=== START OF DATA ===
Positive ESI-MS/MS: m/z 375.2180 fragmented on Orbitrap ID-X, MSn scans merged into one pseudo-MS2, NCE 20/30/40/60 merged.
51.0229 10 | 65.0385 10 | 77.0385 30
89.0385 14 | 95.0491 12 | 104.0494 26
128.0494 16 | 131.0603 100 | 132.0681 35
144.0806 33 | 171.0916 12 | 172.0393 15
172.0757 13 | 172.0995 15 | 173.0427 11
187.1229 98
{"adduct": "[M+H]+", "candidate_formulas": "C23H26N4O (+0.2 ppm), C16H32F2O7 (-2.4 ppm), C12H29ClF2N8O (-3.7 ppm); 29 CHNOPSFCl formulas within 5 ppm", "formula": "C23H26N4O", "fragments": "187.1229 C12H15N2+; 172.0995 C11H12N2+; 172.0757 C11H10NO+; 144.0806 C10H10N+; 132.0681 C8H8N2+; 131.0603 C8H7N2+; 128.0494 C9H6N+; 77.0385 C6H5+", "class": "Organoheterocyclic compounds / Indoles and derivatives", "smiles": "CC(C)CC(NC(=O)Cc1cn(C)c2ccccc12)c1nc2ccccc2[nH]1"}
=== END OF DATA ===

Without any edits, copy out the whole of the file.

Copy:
Positive ESI-MS/MS: m/z 375.2180 fragmented on Orbitrap ID-X, MSn scans merged into one pseudo-MS2, NCE 20/30/40/60 merged.
51.0229 10 | 65.0385 10 | 77.0385 30
89.0385 14 | 95.0491 12 | 104.0494 26
128.0494 16 | 131.0603 100 | 132.0681 35
144.0806 33 | 171.0916 12 | 172.0393 15
172.0757 13 | 172.0995 15 | 173.0427 11
187.1229 98
{"adduct": "[M+H]+", "candidate_formulas": "C23H26N4O (+0.2 ppm), C16H32F2O7 (-2.4 ppm), C12H29ClF2N8O (-3.7 ppm); 29 CHNOPSFCl formulas within 5 ppm", "formula": "C23H26N4O", "fragments": "187.1229 C12H15N2+; 172.0995 C11H12N2+; 172.0757 C11H10NO+; 144.0806 C10H10N+; 132.0681 C8H8N2+; 131.0603 C8H7N2+; 128.0494 C9H6N+; 77.0385 C6H5+", "class": "Organoheterocyclic compounds / Indoles and derivatives", "smiles": "CC(C)CC(NC(=O)Cc1cn(C)c2ccccc12)c1nc2ccccc2[nH]1"}